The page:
Scientists have identified a role for inflammatory monocytes in the progression of amyotrophic lateral sclerosis (ALS), indicating that these immune cells may represent a therapeutic target. ALS is a progressive disease characterized by the degeneration of motor neurons. Although not considered primarily an inflammatory or immune-mediated disease, a Harvard Medical School team headed by researchers at Brigham and Women’s Hospital has now shown that inflammatory monocytes are activated and recruited to the spinal cord (but not the brain) of ALS patients, and that this recruitment is associated with neuronal loss.
Reporting in the Journal of Clinical Investigation, Howard L. Weiner, M.D., and colleagues say their initial studies in the SOD1 mouse model of ALS showed that months before the disease becomes manifest, splenic monocytes begin to take on an inflammatory phenotype and demonstrate a unique, ALS-specific gene expression and miRNA expression profile. Then, at disease onset, increased production of CCL2 by microglia attracted monocytes to infiltrate the spinal cord. Notably, the team demonstrated that treating animals with an antibody that inhibits activity of the monocytes led to far fewer of these activated inflammatory cells entering the spinal cord, which resulted in significant reductions in nerve cell loss, as well as increased survival.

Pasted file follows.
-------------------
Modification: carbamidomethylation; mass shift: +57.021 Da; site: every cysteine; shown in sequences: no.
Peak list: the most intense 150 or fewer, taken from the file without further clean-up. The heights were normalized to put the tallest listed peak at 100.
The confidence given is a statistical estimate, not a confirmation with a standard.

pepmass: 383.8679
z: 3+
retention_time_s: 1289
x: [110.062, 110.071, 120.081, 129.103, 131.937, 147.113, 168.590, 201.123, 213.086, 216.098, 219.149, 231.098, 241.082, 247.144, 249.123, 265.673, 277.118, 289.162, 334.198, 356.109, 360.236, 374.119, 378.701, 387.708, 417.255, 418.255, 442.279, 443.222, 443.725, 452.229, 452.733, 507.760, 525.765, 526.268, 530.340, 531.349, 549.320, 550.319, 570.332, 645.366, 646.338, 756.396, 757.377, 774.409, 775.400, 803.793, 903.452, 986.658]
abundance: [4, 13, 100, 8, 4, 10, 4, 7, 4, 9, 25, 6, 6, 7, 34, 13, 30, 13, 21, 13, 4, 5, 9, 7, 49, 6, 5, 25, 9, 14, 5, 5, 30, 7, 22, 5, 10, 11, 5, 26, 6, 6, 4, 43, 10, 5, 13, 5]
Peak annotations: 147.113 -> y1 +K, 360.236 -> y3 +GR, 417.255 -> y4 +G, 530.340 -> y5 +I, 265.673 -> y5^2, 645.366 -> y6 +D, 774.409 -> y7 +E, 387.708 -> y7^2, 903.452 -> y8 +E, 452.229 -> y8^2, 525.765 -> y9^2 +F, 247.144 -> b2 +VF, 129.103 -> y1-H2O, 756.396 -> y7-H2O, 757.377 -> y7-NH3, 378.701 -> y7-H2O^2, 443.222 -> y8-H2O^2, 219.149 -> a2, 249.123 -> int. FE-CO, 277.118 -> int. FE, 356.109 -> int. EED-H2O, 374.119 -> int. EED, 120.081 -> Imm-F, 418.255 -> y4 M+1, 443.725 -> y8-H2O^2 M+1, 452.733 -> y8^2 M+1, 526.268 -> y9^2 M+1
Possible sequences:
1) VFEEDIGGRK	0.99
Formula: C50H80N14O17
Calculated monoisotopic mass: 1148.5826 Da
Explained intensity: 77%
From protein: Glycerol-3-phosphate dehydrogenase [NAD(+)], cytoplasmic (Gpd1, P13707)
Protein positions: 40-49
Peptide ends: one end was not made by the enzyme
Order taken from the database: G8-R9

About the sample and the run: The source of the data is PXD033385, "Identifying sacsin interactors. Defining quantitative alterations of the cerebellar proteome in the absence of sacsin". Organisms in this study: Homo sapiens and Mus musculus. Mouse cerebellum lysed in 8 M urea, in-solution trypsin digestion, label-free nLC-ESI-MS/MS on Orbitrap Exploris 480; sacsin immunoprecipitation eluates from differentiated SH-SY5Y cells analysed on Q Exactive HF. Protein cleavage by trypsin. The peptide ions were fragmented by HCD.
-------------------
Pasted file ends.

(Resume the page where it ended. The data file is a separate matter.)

Importantly, CD14+CD16– peripheral monocytes in human ALS patients (which are analogous to the infiltrating monocytes identified in the SOD1 mice) were found to exhibit ALS-specific gene and microRNA expression signatures that were similar to those in the mouse model. This indicates that a direct link exists between the murine and human disease, the investigators point out.
And most notably, the ALS-specific miRNA profile in human patients could even be used to distinguish between ALS and other neuroinflammatory diseases such as multiple sclerosis. “Although we found broad similarities between the miRNA and inflammatory gene patterns in monocytes from MS and ALS patients, we identified unique miRNA and gene profiles in the blood of ALS patients,” the authors write. “Thus, the profile of monocytes in ALS patients may serve as a biomarker for disease stage or progression.” Dr. Weiner et al describe their findings in a paper titled “Modulating inflammatory monocytes with a unique microRNA gene signature ameliorates murine ALS.”